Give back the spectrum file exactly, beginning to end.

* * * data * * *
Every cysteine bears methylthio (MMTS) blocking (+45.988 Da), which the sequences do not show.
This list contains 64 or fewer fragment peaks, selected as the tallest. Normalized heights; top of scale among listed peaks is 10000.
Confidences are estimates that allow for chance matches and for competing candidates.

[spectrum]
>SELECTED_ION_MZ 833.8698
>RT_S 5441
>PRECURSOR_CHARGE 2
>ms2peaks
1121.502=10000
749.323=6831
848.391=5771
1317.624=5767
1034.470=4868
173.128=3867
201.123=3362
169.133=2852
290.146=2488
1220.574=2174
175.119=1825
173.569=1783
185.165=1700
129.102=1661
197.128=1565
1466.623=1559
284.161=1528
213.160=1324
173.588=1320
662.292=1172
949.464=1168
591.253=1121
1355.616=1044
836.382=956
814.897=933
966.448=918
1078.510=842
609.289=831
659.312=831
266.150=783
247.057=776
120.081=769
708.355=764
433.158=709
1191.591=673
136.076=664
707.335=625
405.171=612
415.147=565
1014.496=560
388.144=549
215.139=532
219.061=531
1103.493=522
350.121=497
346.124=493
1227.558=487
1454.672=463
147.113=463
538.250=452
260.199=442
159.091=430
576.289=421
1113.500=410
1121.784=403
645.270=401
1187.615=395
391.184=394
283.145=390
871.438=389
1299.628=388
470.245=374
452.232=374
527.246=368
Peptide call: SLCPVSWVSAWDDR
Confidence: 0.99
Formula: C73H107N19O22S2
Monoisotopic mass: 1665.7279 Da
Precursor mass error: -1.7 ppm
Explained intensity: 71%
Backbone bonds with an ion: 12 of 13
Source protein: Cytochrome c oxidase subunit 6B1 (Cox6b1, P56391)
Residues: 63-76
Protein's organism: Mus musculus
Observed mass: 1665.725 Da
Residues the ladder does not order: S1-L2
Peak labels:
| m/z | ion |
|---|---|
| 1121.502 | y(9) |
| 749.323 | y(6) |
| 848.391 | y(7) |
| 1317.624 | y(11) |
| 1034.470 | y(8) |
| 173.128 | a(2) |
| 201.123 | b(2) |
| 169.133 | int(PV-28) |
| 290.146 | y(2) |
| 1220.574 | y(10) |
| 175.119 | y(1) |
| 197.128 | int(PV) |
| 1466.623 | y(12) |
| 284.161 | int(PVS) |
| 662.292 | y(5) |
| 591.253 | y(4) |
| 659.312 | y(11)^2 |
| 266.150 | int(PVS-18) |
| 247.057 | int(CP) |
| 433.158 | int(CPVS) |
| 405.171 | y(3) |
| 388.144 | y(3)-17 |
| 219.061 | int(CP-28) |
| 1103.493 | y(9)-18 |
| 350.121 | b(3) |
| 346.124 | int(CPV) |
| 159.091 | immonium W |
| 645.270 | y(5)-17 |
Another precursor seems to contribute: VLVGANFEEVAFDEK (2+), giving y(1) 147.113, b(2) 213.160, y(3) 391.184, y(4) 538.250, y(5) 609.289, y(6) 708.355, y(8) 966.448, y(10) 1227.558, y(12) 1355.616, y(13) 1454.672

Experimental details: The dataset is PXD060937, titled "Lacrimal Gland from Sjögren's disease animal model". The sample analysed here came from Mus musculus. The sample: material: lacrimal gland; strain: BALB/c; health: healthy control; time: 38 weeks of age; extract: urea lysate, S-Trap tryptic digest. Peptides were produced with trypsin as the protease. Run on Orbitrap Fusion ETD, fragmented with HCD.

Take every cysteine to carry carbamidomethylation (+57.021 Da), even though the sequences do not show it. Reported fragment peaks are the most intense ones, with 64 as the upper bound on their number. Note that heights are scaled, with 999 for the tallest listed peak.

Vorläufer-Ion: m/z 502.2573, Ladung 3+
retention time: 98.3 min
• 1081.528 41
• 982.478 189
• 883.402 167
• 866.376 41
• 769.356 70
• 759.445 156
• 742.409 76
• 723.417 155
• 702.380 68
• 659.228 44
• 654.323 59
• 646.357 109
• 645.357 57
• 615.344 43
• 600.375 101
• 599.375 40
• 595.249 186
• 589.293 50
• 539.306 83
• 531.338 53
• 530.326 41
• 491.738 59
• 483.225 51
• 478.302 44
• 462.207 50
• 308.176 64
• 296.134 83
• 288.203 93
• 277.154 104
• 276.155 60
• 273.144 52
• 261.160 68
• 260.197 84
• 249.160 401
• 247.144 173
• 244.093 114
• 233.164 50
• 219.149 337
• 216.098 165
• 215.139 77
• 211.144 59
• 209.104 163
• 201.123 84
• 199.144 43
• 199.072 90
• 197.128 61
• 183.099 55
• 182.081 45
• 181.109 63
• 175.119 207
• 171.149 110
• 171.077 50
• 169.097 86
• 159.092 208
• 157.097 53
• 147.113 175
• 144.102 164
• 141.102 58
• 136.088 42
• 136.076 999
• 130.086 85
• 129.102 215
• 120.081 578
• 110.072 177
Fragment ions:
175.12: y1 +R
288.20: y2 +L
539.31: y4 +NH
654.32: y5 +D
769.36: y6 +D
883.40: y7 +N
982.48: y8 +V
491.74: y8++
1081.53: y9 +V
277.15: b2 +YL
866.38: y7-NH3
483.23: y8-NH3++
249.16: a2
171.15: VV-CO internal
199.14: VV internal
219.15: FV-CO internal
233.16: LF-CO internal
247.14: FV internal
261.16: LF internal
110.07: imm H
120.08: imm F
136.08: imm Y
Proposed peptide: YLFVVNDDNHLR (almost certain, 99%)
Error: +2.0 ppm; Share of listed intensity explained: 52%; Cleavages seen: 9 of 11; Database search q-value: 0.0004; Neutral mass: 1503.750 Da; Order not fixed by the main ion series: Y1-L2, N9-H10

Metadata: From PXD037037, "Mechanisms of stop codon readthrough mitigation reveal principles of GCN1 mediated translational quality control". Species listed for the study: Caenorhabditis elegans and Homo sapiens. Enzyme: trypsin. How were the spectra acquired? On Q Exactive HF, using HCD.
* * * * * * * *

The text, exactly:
Every cysteine bears methylthio (MMTS) blocking (+45.988 Da), which the sequences do not show.
This list contains 64 or fewer fragment peaks, selected as the tallest. Normalized heights; top of scale among listed peaks is 10000.
Confidences are estimates that allow for chance matches and for competing candidates.

[spectrum]
>SELECTED_ION_MZ 833.8698
>RT_S 5441
>PRECURSOR_CHARGE 2
>ms2peaks
1121.502=10000
749.323=6831
848.391=5771
1317.624=5767
1034.470=4868
173.128=3867
201.123=3362
169.133=2852
290.146=2488
1220.574=2174
175.119=1825
173.569=1783
185.165=1700
129.102=1661
197.128=1565
1466.623=1559
284.161=1528
213.160=1324
173.588=1320
662.292=1172
949.464=1168
591.253=1121
1355.616=1044
836.382=956
814.897=933
966.448=918
1078.510=842
609.289=831
659.312=831
266.150=783
247.057=776
120.081=769
708.355=764
433.158=709
1191.591=673
136.076=664
707.335=625
405.171=612
415.147=565
1014.496=560
388.144=549
215.139=532
219.061=531
1103.493=522
350.121=497
346.124=493
1227.558=487
1454.672=463
147.113=463
538.250=452
260.199=442
159.091=430
576.289=421
1113.500=410
1121.784=403
645.270=401
1187.615=395
391.184=394
283.145=390
871.438=389
1299.628=388
470.245=374
452.232=374
527.246=368
Peptide call: SLCPVSWVSAWDDR
Confidence: 0.99
Formula: C73H107N19O22S2
Monoisotopic mass: 1665.7279 Da
Precursor mass error: -1.7 ppm
Explained intensity: 71%
Backbone bonds with an ion: 12 of 13
Source protein: Cytochrome c oxidase subunit 6B1 (Cox6b1, P56391)
Residues: 63-76
Protein's organism: Mus musculus
Observed mass: 1665.725 Da
Residues the ladder does not order: S1-L2
Peak labels:
| m/z | ion |
|---|---|
| 1121.502 | y(9) |
| 749.323 | y(6) |
| 848.391 | y(7) |
| 1317.624 | y(11) |
| 1034.470 | y(8) |
| 173.128 | a(2) |
| 201.123 | b(2) |
| 169.133 | int(PV-28) |
| 290.146 | y(2) |
| 1220.574 | y(10) |
| 175.119 | y(1) |
| 197.128 | int(PV) |
| 1466.623 | y(12) |
| 284.161 | int(PVS) |
| 662.292 | y(5) |
| 591.253 | y(4) |
| 659.312 | y(11)^2 |
| 266.150 | int(PVS-18) |
| 247.057 | int(CP) |
| 433.158 | int(CPVS) |
| 405.171 | y(3) |
| 388.144 | y(3)-17 |
| 219.061 | int(CP-28) |
| 1103.493 | y(9)-18 |
| 350.121 | b(3) |
| 346.124 | int(CPV) |
| 159.091 | immonium W |
| 645.270 | y(5)-17 |
Another precursor seems to contribute: VLVGANFEEVAFDEK (2+), giving y(1) 147.113, b(2) 213.160, y(3) 391.184, y(4) 538.250, y(5) 609.289, y(6) 708.355, y(8) 966.448, y(10) 1227.558, y(12) 1355.616, y(13) 1454.672

Experimental details: The dataset is PXD060937, titled "Lacrimal Gland from Sjögren's disease animal model". The sample analysed here came from Mus musculus. The sample: material: lacrimal gland; strain: BALB/c; health: healthy control; time: 38 weeks of age; extract: urea lysate, S-Trap tryptic digest. Peptides were produced with trypsin as the protease. Run on Orbitrap Fusion ETD, fragmented with HCD.

Take every cysteine to carry carbamidomethylation (+57.021 Da), even though the sequences do not show it. Reported fragment peaks are the most intense ones, with 64 as the upper bound on their number. Note that heights are scaled, with 999 for the tallest listed peak.

Vorläufer-Ion: m/z 502.2573, Ladung 3+
retention time: 98.3 min
• 1081.528 41
• 982.478 189
• 883.402 167
• 866.376 41
• 769.356 70
• 759.445 156
• 742.409 76
• 723.417 155
• 702.380 68
• 659.228 44
• 654.323 59
• 646.357 109
• 645.357 57
• 615.344 43
• 600.375 101
• 599.375 40
• 595.249 186
• 589.293 50
• 539.306 83
• 531.338 53
• 530.326 41
• 491.738 59
• 483.225 51
• 478.302 44
• 462.207 50
• 308.176 64
• 296.134 83
• 288.203 93
• 277.154 104
• 276.155 60
• 273.144 52
• 261.160 68
• 260.197 84
• 249.160 401
• 247.144 173
• 244.093 114
• 233.164 50
• 219.149 337
• 216.098 165
• 215.139 77
• 211.144 59
• 209.104 163
• 201.123 84
• 199.144 43
• 199.072 90
• 197.128 61
• 183.099 55
• 182.081 45
• 181.109 63
• 175.119 207
• 171.149 110
• 171.077 50
• 169.097 86
• 159.092 208
• 157.097 53
• 147.113 175
• 144.102 164
• 141.102 58
• 136.088 42
• 136.076 999
• 130.086 85
• 129.102 215
• 120.081 578
• 110.072 177
Fragment ions:
175.12: y1 +R
288.20: y2 +L
539.31: y4 +NH
654.32: y5 +D
769.36: y6 +D
883.40: y7 +N
982.48: y8 +V
491.74: y8++
1081.53: y9 +V
277.15: b2 +YL
866.38: y7-NH3
483.23: y8-NH3++
249.16: a2
171.15: VV-CO internal
199.14: VV internal
219.15: FV-CO internal
233.16: LF-CO internal
247.14: FV internal
261.16: LF internal
110.07: imm H
120.08: imm F
136.08: imm Y
Proposed peptide: YLFVVNDDNHLR (almost certain, 99%)
Error: +2.0 ppm; Share of listed intensity explained: 52%; Cleavages seen: 9 of 11; Database search q-value: 0.0004; Neutral mass: 1503.750 Da; Order not fixed by the main ion series: Y1-L2, N9-H10

Metadata: From PXD037037, "Mechanisms of stop codon readthrough mitigation reveal principles of GCN1 mediated translational quality control". Species listed for the study: Caenorhabditis elegans and Homo sapiens. Enzyme: trypsin. How were the spectra acquired? On Q Exactive HF, using HCD.